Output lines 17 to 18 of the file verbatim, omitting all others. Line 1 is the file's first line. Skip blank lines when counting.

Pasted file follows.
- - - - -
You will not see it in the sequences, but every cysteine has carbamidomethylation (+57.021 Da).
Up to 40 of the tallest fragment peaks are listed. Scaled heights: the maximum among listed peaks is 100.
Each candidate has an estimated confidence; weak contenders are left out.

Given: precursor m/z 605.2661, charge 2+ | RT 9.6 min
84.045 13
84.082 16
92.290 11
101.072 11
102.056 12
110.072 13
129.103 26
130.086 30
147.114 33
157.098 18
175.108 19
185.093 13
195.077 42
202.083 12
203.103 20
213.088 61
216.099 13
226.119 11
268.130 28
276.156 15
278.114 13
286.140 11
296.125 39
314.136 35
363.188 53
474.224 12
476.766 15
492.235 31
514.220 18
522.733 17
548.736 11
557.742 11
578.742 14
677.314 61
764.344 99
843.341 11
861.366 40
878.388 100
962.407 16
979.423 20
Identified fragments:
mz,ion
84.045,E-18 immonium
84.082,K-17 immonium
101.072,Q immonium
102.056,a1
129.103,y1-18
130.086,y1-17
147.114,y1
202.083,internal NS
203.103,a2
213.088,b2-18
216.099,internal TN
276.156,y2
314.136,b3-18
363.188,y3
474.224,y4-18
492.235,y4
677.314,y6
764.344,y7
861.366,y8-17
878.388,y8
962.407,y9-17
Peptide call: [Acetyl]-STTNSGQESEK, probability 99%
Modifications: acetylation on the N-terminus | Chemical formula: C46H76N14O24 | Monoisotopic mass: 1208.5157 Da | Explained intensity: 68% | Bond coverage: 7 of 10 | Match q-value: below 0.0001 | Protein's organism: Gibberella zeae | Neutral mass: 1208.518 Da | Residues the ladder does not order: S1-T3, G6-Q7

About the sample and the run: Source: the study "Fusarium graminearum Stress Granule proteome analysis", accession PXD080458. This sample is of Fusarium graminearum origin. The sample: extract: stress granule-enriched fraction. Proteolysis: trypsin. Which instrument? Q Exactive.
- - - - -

195.077 42
202.083 12